By “traceable,” Commerce appears to refer to items that are continuously consumed during the production process and must continually be replaced. See, e.g., Silicomanganese From the People's Republic of China, 65 Fed. Reg. 31,514, 65 ITADOC 31,514, Issues & Decision Memorandum, at Part IV, Comment 1 (Dep't of Commerce May 18, 2000) (electrode paste is a direct material because it is “burned-off during production and must continually be replaced”); Wooden Bedroom Furniture From the People's Republic of China, 69 Fed. Reg. 67,313, 69 ITADOC 67,313, Issues & Decision Memorandum, at Comment 6 (Dep't of Commerce Nov. 17, 2004) (abrasives used in production of furniture are direct materials because they are “consumed in large quantities and their consumption is tied directly to the amount of subject merchandise each respondent produced”); Silicon Metal From the Russian Fed'n, 68 Fed. Reg. 6,885, 68 ITADOC 6,885, Issues & Decision Memorandum, at Comment 25 (Dep't of Commerce Feb. 11, 2003) (electrodes were direct materials because they “were burned away each day and are continually replaced”). It was reasonable for Commerce to conclude that retorts, which last for many production cycles, are not traceable to specific magnesium products and are not required to be characterized as direct materials on that basis.
USM argues that Commerce failed to take into account practices among other companies in the magnesium production industry with respect to the accounting treatment of retorts. USM contends that the industry practice is to treat retorts as a direct input.
In support of its argument, USM relies on the records of three other producers. The first, a Malaysian producer, classified retorts as a direct input, which is undisputed by all parties in this case. As to the second, an Indian company that had ceased production 10 years before the review period, Commerce found that the company had classified retorts as a direct expense in one year, 1994-95, but not in any subsequent years. As to the third, a Chinese company, Commerce found that it was unclear whether that company classified retorts as a direct input.4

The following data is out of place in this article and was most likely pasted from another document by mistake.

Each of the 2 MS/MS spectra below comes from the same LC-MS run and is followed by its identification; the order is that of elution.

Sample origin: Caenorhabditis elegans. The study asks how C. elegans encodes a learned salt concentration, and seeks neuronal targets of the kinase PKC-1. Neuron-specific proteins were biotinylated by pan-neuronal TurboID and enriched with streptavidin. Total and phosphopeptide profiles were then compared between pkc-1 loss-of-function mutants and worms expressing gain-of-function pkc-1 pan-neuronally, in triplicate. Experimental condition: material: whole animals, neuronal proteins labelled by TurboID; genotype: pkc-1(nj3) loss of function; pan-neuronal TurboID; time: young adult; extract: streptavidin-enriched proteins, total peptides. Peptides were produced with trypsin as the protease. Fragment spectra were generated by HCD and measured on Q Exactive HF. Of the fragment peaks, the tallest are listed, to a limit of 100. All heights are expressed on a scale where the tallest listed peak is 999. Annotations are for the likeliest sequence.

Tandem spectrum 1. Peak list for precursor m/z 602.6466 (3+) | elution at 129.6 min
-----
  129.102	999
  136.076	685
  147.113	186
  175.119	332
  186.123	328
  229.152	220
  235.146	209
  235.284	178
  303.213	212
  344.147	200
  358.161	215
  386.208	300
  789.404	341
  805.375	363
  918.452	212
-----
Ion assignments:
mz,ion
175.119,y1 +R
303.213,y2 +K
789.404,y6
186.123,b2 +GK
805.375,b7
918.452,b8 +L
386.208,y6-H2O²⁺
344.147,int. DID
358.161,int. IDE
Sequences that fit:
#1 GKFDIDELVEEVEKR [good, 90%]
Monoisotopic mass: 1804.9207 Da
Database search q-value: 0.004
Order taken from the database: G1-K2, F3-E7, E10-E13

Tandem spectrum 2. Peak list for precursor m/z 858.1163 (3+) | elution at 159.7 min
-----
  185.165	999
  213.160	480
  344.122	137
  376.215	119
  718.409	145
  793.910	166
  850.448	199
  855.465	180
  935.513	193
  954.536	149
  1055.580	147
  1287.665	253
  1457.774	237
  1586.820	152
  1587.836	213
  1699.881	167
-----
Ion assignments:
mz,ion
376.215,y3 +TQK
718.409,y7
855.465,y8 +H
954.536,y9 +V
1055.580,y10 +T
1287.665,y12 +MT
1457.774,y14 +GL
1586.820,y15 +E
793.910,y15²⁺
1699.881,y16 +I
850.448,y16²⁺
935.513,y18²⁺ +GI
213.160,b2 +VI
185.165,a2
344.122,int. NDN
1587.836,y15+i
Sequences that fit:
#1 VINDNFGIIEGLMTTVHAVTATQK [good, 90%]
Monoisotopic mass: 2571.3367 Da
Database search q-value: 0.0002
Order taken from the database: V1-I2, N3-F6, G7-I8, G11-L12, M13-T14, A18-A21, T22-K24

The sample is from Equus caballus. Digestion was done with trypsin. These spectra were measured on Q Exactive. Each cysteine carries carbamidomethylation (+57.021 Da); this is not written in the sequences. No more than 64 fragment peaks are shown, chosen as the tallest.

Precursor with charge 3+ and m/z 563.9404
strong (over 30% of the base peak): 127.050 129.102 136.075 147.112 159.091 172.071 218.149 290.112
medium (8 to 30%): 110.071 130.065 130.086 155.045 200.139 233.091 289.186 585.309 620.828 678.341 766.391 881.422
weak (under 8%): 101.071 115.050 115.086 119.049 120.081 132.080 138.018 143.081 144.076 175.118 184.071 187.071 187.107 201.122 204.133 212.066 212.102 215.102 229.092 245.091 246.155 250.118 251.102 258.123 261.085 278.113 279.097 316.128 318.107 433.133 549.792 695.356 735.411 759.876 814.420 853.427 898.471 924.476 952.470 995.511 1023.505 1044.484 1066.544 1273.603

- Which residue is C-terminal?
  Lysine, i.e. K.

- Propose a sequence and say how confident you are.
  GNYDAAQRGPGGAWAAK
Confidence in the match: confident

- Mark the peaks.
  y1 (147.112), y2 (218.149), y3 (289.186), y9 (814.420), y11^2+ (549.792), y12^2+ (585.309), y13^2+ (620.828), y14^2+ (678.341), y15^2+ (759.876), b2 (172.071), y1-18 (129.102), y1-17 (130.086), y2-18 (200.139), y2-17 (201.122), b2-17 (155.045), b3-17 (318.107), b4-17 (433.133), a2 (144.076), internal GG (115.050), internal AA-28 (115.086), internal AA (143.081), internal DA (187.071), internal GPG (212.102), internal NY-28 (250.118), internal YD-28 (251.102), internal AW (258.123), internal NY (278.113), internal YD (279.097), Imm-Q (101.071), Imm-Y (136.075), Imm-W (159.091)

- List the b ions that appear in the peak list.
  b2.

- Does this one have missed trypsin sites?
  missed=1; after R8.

Based on the record before it, Commerce found that USM's evidence with respect to industry practices in the accounting treatment of retorts was inconclusive. The Trade Court determined that “it is difficult to quarrel with the Department's conclusion that USM has presented little evidence that retorts are treated as a direct input by the magnesium industry.”
We agree with the Trade Court that substantial evidence supports Commerce's conclusion that USM's evidence on this point was inconclusive. USM quarrels with the inferences Commerce drew from the record evidence, but “the possibility of drawing two inconsistent conclusions from the evidence does not prevent an administrative agency's finding from being supported by substantial evidence.” Consolo v. Fed. Maritime Comm'n, 383 U.S. 607, 620 (1966). Interpreting accounting documents and drawing conclusions from them are tasks within Commerce's expertise. Fujitsu General Ltd. v. United States, 88 F.3d 1034, 1039 (Fed. Cir. 1996). Commerce considered all of the submitted documents relating to the three foreign producers. Given that there was an evidentiary basis for Commerce to conclude that only one of the three treated retorts as a direct input, it was reasonable for Commerce to find that no industry-wide practice had been shown.
Next, USM argues that Commerce ignored the cost of the retorts relative to the final product. We disagree. Commerce did not ignore testimony about the cost of the retorts; instead, it explicitly discussed that issue in the memorandum accompanying the final results, but found other factors more persuasive. Commerce wrote: